When comparing Campfire vs Rocket.Chat, the Slant community recommends Rocket.Chat for most people. In the question“What is the best team chat software?” Rocket.Chat is ranked 8th while Campfire is ranked 32nd. The most important reason people chose Rocket.Chat is:
Rocket.Chat is available for free. It's licensed under the MIT license with source code available on [GitHub](https://github.com/RocketChat/Rocket.Chat).
Ranked in these QuestionsQuestion Ranking
Pro Supports optional 128-bit SSL encryption
Pro Guest access
You can invite people to join conversations even if they don't have a Campfire account. Campfire will generate a link to share and the guest will only need to enter their name to join the conversation.
Pro Easy conferencing
When you need to make a conference call, all you need to click is "Start A New Call" and Campfire instantly embeds a phone number and password code in the message thread.
Pro Mobile apps
Campfire supports only iOS, but third party apps can be used for Android. There are also other third party apps that build upon Campfire and extend its functionality.
Pro Embeds images
Images that are uploaded in the GIF, PNG, or JPEG formats are represented as thumbnails in the chat room.
Pro Free and open source
Rocket.Chat is available for free. It's licensed under the MIT license with source code available on GitHub.
Pro Native apps for all major desktop and mobile platforms
Rocket.Chat has native apps for macOS, Windows, Linux, iOS and Android.
Pro Supports a wide variety of authentication methods
In addition to the usual email / username + password combination, Rocket.Chat supports authenticating via Facebook, Github, Gitlab, Google, Linkedin, Meteor and Twitter accounts.
Pro Understands markdown better than Slack does.
Links work properly, for instance, with square brackets followed by parentheses.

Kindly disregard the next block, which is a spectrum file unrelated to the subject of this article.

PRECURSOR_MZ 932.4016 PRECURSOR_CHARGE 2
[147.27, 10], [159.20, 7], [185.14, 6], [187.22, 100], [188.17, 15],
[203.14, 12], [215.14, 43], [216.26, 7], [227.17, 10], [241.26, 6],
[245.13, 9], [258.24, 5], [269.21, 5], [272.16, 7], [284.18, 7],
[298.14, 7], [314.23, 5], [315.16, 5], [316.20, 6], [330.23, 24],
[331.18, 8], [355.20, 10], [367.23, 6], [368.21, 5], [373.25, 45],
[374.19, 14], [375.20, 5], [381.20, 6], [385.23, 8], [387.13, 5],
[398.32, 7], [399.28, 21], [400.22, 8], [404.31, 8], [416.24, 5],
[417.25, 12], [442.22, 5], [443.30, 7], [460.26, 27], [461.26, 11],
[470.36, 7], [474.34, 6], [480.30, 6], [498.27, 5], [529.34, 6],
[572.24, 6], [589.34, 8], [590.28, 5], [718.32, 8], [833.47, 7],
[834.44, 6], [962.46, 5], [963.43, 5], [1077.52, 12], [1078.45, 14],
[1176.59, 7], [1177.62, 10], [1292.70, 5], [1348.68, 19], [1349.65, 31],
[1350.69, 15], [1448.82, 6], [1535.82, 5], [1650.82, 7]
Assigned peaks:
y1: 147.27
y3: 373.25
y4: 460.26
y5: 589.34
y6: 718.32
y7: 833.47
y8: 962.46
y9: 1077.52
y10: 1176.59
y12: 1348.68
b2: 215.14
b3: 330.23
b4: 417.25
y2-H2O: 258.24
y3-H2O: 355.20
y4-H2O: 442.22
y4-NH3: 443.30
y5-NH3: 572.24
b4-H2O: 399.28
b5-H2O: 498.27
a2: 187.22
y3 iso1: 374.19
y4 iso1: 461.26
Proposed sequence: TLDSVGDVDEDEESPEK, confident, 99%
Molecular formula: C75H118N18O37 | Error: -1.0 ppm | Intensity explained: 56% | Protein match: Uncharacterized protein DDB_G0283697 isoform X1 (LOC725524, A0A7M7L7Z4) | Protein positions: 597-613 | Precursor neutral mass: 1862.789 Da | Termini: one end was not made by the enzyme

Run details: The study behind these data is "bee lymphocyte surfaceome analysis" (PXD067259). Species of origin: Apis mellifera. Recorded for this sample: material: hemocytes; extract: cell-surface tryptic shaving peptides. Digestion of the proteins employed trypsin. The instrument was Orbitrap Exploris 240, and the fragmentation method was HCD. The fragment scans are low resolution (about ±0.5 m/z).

Pro Very active and helpful community
Pro Video conferencing support
Rocket.Chat supports video calls.
Con Future of Campfire is uncertain
37signals have "changed direction" away from Campfire, focusing on Basecamp. They've ruled out shutting it down, but at this stage it's uncertain whether it'll be spun off as a separate company, sold off, or run in maintenance mode without any new features.
Con No private one-on-one conversation possibility
Con Does not show who's online
Con Developer support is non-existent
Can't even create a clean Ubuntu VM with a working developer install. Unresolved dependencies; fails to build. Docs are terrible; actual devs don't respond to questions; error messages are near-opaque. DO NOT RECOMMEND.
Con Web client loses images
In chat rooms with images, before very long, images start to become empty boxes. Useless to pass around visual information
Con No theme customization
Con No chat audit for enterprise
Con Poor security implementations / protocols
Con iOS app is poorly made
The iOS application is not native, being just a browser container. This means that the UX is quite poor, slow, buttons unresponsive. At this moment they do not provide a decent experience.
Con Android app is poorly made
The Android application is just a badly wrapped web-view which does not perform well and has no form of offline caching whatsoever.
Con Privacy settings are absent
Privacy settings for the server are absent, for instance, you don't have the ability to disable registrations, there's no way to control access to the chat.
Con Features not available out of the box
Con No web browser support
Con Email required for registration
Con No way to block new registrations
Without the ability to disable registrations, there's no way to control access to the chat.